“I got in touch with the head of the diaconate,” he said. “ I had my application filled out to apply.”
Then, he said, “I got in touch with the director and I said I had to do the whole smash” – go for priesthood.
He contacted the vocations director, then Msgr. Thomas J. Sullivan, who told him to finish his undergraduate degree first.
Born May 9, 1958 in Harrisburg, Pa., Father Hamm spent three-and-a-half years as a professional musician after graduating from Lenape High School in Medford, N.J. He sang and played keyboards in the rock bands Hostage and Trespass in Philadelphia and South Jersey.
That helped him get into George Mason University in Fairfax, Va., he said. He would have finished his bachelor’s of music there, but he got a promotion from Marshalls that moved him to Long Island and later Massachusetts. (He continued working for the company after TJX bought it.) In Massachusetts, he joined St. John, Guardian of Our Lady Parish in Clinton, where he became the organist.)
He probably never would have gotten back to school if it wasn’t for his vocation, he said. He enrolled at Assumption College, getting his bachelor’s in liberal studies, with a concentration in music, in 2007. Then he returned to the vocations office.
“He got me going to the spaghetti dinners and helped me through the application process,” Father Hamm said of Father James S. Mazzone, now director of the vocations office.
“The fall of 2007 kicked off the most joyful six years of my life, studying in a great house of formation with the most fantastic group of men a man could possibly know, men of love, prayer and generosity, who lived what they believed,” he said of those at Mount Saint Mary Seminary in Emmitsburg, Md. “I will be a frequent Mount visitor.”
April 11 he played selections from Bach, Beethoven and Mozart for Mount St. Mary’s University, of which the seminary is a part, as a “thank you for the privilege of going to Mount St. Mary’s,” the composer and pianist said.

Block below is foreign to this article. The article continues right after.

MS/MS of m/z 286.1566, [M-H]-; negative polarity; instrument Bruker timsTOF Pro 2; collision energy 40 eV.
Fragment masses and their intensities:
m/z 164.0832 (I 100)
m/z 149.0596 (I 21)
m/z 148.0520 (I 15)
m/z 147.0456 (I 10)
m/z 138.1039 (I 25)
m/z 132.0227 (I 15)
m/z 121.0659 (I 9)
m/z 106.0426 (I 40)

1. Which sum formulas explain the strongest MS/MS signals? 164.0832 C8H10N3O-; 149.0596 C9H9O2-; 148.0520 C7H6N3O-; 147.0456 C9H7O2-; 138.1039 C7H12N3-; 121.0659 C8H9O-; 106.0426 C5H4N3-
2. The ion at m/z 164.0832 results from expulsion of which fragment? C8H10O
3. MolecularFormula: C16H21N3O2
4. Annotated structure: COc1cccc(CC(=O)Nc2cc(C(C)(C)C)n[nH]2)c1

Classmates, already in their assignments, couldn’t come to his ordination, he said. But he went to some of theirs, and classmate Father Matthew Krankall came to his, as did Father J. Daniel Mindling, the academic dean, his father, John Hamm; his stepmother, Catherine Hamm, and all but one of this seven siblings, most of their spouses and some of their children.
“You think you’re as joyful as you can get, and then you share a brother’s ordination,” Father Hamm said celebrating with fellow seminarians. “And our God is a God of joy, and if we look for that joy, we’re always going to find it. And that’s the kind of priest I want to be. We’re not called to mourn our faith; we’re called to celebrate it. I couldn’t be more thrilled with what I’m doing, every step of the way.”
The man who suffers from a lifelong back problem said he thinks joy will be a recurring theme for him.
“It’s vital for the Church, and Pope Francis is such a beautiful example of it,” he said. “At times, when we’re fighting against the evils of abortion, the loss of family values and religious freedom, it’s important not to lose our joy. And those issues … make it hard to be joyful. But with God it’s easy … you need to trust in him and smile.”